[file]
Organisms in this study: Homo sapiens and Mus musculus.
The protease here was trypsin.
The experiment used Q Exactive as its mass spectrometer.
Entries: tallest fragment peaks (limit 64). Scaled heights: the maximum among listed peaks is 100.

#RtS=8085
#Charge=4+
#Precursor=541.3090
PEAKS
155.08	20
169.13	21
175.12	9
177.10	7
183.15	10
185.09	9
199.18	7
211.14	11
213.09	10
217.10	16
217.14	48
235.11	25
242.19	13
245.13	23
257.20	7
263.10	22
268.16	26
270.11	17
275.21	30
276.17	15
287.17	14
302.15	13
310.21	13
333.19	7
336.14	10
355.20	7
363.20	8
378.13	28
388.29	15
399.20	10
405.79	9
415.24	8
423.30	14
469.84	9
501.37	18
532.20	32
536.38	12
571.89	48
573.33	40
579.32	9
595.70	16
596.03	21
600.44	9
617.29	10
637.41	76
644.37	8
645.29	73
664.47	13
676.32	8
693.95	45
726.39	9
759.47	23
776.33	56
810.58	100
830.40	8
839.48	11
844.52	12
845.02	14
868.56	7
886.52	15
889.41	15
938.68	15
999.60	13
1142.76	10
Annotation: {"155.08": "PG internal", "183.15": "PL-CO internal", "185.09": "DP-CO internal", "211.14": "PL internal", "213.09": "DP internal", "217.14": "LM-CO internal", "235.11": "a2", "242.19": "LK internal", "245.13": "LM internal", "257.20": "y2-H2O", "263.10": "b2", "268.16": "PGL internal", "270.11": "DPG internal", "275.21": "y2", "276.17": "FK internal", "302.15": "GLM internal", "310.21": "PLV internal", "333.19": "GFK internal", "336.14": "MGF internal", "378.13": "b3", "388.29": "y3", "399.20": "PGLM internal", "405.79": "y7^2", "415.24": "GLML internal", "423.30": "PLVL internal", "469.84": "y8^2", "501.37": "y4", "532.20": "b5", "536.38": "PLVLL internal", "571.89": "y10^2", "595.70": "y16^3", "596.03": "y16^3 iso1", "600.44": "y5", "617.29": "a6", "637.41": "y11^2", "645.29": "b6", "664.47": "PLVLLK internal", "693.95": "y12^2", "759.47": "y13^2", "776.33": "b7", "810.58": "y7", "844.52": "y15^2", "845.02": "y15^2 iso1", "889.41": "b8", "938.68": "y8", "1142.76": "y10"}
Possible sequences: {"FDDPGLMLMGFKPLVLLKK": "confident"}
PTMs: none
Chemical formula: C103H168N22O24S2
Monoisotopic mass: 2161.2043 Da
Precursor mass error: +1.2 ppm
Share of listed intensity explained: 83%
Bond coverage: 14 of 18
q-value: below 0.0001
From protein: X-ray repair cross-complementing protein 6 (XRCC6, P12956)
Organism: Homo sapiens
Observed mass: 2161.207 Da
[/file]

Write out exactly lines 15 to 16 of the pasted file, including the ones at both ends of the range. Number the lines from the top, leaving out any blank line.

199.18	7
211.14	11